Read with a purpose

Regardless of why you are reading the particular text, the key to reading effectively is to always have a purpose in mind. You should always know why you are reading and what you want to get from the material. During the course of your studies you will be required to read for a variety of purposes, discussed below.

Course readings

Each course that you complete will have a certain amount of required reading. This may come in the form of textbooks, journal articles, or other texts prescribed by your course coordinator and tutors. Doing the required reading will assist your understanding of the lecture material and prepare you for participation in tutorials. To get the most out of your course readings, consider the following questions.

  • How does this text relate to the course theme this week? 
  • Do the authors of this week's readings share the same ideas? If so, why? If not, how do they differ, and why?
  • If you have tutorial questions, how do the readings help to answer the tutorial questions? 
  • Do you agree with the views presented in the texts? Why / why not?
  • What evidence do the readings use? Is this evidence comprehensive, or is it focused on one aspect? 
  • If the text focuses on just one aspect of a topic, what are the strengths and limitations of its focus? 
  • When were the texts written? Why were they written at that time? Have there been any new developments in your field since they were written?
  • How do this week's readings compare to previous weeks' readings? 

Sometimes you will also be given a list of suggested or "recommended" reading material. This material is useful if you feel you need more information on that topic or it may be a topic that will be included in an upcoming assessment. Take the time at the beginning of the semester to establish what is required and what is recommended. Remember, it is unlikely that you will have enough time to read all of the texts in full.

When you are doing your set readings it is important to critically engage with the reading by relating your reading to the topic and the rest of the course material.

Background research for an assessment task

When you commence an assessment task such as an essay, you need to gather some background information in order to decide on your response to the assessment question. In an essay, it is not enough to describe what others have said and done, or even just to critically evaluate your sources. You need to take a position on the topic - decide what you think about the topic from your reading and why you think what you do. Your 'position' on a topic is your point of view or your thesis. Positions are often complex and highly qualified (i.e. there's no simple answer). When you read for an essay, you are trying to develop your position. As you critically evaluate the literature, try to identify the main ideas you want to bring forward in developing your position. This reading will help you to come up with a tentative position that will assist in narrowing the scope of your further research. You could ask the following questions. 

  • What are the similar and different points of view about the assignment's topic?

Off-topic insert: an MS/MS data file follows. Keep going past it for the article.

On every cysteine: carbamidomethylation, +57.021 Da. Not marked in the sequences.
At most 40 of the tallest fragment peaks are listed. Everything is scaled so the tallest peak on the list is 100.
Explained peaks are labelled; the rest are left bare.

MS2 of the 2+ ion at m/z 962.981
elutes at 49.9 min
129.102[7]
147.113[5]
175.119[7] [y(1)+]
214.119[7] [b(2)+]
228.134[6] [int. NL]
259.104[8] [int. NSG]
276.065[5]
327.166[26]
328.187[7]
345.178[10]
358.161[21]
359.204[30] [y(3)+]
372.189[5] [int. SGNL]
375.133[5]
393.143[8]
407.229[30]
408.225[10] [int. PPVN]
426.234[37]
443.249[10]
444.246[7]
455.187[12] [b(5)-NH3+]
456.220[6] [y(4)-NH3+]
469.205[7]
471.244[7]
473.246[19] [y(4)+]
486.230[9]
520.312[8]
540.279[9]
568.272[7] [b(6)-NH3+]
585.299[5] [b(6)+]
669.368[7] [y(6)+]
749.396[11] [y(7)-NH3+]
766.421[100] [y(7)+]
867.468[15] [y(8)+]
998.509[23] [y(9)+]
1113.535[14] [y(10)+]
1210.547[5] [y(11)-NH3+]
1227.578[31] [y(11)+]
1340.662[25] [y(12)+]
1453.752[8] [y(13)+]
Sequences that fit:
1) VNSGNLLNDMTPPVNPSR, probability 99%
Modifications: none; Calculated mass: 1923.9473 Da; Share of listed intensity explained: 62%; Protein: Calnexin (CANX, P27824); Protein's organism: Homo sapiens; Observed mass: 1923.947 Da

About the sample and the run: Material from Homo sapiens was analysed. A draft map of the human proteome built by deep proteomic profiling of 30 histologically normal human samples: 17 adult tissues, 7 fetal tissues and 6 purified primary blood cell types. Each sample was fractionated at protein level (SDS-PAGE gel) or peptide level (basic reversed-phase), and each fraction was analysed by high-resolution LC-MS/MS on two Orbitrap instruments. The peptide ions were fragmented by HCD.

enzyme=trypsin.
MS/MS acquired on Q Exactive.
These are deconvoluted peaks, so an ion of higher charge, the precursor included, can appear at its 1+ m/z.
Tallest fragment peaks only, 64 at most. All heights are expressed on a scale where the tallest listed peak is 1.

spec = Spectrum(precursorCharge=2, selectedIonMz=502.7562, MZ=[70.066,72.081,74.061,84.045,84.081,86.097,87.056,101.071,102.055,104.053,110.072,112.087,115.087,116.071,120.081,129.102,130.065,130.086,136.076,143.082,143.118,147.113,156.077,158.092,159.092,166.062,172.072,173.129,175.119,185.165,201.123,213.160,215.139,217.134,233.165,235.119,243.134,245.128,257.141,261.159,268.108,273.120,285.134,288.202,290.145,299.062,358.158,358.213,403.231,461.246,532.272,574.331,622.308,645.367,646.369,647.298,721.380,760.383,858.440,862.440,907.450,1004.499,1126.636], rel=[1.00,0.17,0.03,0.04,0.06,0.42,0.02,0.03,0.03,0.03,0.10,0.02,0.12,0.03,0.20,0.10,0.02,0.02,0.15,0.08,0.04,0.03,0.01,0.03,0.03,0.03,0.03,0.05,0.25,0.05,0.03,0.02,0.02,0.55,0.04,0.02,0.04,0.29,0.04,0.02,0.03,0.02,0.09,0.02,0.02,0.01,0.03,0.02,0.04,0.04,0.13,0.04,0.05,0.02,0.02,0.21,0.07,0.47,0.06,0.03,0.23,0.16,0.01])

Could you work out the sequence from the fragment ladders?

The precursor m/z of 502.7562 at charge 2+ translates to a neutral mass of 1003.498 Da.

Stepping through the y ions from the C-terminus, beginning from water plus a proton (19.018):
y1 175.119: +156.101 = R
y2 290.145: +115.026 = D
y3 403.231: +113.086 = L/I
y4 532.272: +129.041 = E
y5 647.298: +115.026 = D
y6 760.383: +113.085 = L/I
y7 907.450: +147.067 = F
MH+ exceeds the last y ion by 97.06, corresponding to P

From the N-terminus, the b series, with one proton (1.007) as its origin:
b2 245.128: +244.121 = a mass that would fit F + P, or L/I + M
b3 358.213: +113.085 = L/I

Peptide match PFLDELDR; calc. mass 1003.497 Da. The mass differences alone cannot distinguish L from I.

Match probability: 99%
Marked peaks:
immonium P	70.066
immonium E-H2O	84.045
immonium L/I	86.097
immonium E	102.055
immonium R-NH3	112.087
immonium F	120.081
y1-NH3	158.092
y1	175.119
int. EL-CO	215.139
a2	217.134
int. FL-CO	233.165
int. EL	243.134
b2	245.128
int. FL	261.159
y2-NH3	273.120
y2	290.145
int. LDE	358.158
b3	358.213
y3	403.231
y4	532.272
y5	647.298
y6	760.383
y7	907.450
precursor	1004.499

• What types of evidence are usually discussed? 
  • Have there been changes over time in how this topic is analysed? 
  • Which theories are typically applied to analyse the topic? 
  • What are the main ideas that keep appearing about this topic? 

Specific research on aspects of your assessment.

When you are writing an essay, in order to support your position/argument, you will need to provide specific evidence to back up your main ideas. This sort of reading is very focused. To do this, keep generating questions as you read.

  • Why does the author think this?
  • Does the author have a background in your field? E.g. are they an anthropologist or a psychologist? How does this affect their point of view? 
  • What are the underlying assumptions in the text?
  • What are the controversial issues or ideas here?
  • Are there any problems - in the methodology used, the theory applied, ideological biases that are skewing the argument etc.?
  • How adequate is the evidence presented?
  • What are the strengths and weaknesses of the different papers as you see them, and why?
  • Do you agree with the author's arguments? Why / why not?

Reading with these questions in mind means reading critically.

Some other things to consider

  • It is not a good idea to adopt a position then go to the literature in search of material to support that position; use your background research to help you come up with a tentative position which you may need to adjust as you do further reading.
  • In working up a position, you need to hold your sources in relation to each other: draw mind maps, graphs or the like to help you sketch out how different readings relate to one another. This will help you develop a clear overview of the different positions taken on a particular issue, and why this may be so.
  • Though it may be tempting to only read material that supports your position or view, in order to present a balanced and nuanced response you will need to acknowledge and deal with counter-arguments.  So make sure to read material that may contradict your argument, as well as material that supports it.
  • All sources need to be thoroughly interrogated. Maintain a healthy scepticism, keep an open mind, probe for biases, problems etc.

There is no one "right" position - different writers will take different positions on the same topic. What is important is that you have a strong position. The strength of your position will depend on the quality of your ideas, the quality of the evidence you use to support them, and the quality of the reasoning you use to develop them.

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